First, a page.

“A Job Ladder Model of Firm, Worker, and Earnings Dynamics" (Job Market Paper). Find it here.
Abstract: This paper proposes a multiworker firm model with on-the-job search and decreasing returns-to-scale production. A coalition wage bargaining solution between a firm and its incumbent workers yields tractability, results in privately efficient recruiting decisions, and delivers an explicit expression for the wage function. I show how a calibrated version of the model can replicate untargeted empirical facts on the cross-sectional dispersion in firm growth and on measured elasticities of separation rates, quitting rates and vacancy duration with respect to wages. The model delivers net poaching rates by firm size and firm wage and can rationalize the absence of a firm size ladder and the presence of a wage ladder. In terms of business cycles, the model can replicate the cyclical properties of job flows and workers flows, and the elasticity of the wages of new hires relative to existing workers with respect to unemployment.
“Finite-State Markov-Chain Approximations: A Hidden Markov Approach'', with Eva F. Janssens. Find it here.
Abstract: This paper proposes a novel finite-state Markov chain approximation method for Markov processes with continuous support. The method can be used for both uni- and multivariate processes, as well as non-stationary processes such as those with a life-cycle component. The method is based on minimizing the information loss between a misspecified approximating model and the true data generating process. The method outperforms existing methods in several dimensions, including parsimoniousness. We compare the performance of our method to existing methods through the lens of an asset-pricing model, and a life-cycle consumption-savings model. We find the choice of the discretization method matters for the accuracy of the model solutions, the welfare costs of risk, and the amount of wealth inequality a life-cycle model can generate.
SCE Graduate Student Prize 2022, presented at NBER SI 2022 (Dynamic Equilibrium Models)
Work in Progress
“Unemployment Take-Up and Labor Search''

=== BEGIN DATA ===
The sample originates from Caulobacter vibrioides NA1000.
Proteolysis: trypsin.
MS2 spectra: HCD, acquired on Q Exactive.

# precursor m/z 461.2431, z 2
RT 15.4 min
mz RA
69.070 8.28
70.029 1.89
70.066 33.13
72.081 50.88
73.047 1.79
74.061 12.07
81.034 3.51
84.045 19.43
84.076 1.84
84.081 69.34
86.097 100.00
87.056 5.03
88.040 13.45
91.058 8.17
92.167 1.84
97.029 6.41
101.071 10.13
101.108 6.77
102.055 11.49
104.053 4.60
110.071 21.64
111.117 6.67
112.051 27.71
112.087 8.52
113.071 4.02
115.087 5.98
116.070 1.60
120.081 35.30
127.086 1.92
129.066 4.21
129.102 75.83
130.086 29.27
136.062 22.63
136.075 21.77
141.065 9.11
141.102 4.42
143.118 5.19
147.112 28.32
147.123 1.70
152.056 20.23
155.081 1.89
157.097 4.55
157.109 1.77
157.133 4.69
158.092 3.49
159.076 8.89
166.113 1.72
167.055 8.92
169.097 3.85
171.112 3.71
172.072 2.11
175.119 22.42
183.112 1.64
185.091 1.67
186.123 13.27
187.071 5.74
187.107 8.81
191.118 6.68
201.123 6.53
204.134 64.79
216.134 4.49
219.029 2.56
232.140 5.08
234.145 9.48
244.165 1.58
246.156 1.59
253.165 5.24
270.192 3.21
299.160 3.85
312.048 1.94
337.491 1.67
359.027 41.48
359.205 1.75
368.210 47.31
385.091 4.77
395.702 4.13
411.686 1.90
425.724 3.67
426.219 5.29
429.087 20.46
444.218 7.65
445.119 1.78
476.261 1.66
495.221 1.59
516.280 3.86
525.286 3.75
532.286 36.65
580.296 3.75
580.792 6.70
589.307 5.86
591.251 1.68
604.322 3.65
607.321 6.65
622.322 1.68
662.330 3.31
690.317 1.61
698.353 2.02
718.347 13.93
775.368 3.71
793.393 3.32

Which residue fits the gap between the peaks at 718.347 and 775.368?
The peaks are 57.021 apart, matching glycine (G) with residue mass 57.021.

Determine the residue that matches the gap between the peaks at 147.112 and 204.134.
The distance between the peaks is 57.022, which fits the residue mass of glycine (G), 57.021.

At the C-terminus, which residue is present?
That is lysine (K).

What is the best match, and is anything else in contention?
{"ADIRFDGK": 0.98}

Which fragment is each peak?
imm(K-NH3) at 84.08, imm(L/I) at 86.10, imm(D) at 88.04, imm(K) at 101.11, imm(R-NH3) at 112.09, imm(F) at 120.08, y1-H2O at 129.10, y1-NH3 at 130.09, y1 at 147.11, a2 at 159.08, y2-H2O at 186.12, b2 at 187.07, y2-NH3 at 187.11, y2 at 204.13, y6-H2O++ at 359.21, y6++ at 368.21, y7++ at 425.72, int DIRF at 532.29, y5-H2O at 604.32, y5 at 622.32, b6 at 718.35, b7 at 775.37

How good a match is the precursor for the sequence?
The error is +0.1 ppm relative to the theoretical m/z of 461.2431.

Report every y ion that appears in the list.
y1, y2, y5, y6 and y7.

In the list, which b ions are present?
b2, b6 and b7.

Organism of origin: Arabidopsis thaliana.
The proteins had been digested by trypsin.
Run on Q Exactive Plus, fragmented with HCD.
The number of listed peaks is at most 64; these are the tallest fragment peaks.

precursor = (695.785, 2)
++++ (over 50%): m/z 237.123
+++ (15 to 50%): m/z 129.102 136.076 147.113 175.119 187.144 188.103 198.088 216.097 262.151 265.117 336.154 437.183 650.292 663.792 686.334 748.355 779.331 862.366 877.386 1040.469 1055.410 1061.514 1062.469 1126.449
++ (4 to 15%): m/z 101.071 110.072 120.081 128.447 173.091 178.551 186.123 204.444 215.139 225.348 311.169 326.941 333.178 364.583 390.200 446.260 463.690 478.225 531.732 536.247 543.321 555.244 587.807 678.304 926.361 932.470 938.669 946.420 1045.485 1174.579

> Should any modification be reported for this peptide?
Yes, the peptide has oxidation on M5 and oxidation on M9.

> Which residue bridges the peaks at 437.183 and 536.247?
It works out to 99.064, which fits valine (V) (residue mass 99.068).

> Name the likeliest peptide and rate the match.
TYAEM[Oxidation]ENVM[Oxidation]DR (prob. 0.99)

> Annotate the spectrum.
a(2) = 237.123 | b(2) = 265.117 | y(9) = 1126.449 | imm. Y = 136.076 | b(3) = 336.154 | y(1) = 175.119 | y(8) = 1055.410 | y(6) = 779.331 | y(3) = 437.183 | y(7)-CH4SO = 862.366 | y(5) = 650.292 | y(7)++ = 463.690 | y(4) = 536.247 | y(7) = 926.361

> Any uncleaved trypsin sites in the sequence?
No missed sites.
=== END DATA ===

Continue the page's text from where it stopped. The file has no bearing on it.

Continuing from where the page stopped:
Abstract: The quantitative implications of counter-cyclical unemployment benefit take-up are evaluated in a real business cycle model with labor market search. Combining data from the Department of Labor (DOL) and the Survey of Income and Program Participation (SIPP), I document that recipients of unemployment benefits take longer to regain employment than non-recipients. I embed a take-up decision in an otherwise standard real business cycle labor search model. The lower job-finding rate of recipients coupled with the share of recipients rising during recessions provides a significant amplification channel for movements in labor productivity. The model can also rationalize a take-up rate below one without assuming a stigma cost associated with receiving benefits.
“Monetary Policy in Incomplete Market Models: Theory and Evidence”, with Marcus Hagedorn, Iourii Manovskii and Kurt Mitman
“The Generalized Euler Equation and the Bankruptcy-Sovereign Default Problem”, with Xavier Mateos-Planas, José Víctor Ríos-Rull and Adrien Wicht. Long Slides. Short Slides.
Abstract: This paper characterizes the equilibrium of the standard incomplete markets models with defaults and long-term debt. A risk-averse borrower issues long-term non-contigent bonds but cannot commit to its future selves to repay what it owes. We characterize and solve for the Markov equilibrium of the dynamic game with successive borrowers through a Euler equation with derivative on future actions – i.e. a generalized Euler equation. We disentangle the effect due to default and dilution of legacy creditors and show that prices and policy functions exhibit jumps in various places. Taking the limit of finite horizon, we show existence and uniqueness of the Markov equilibrium.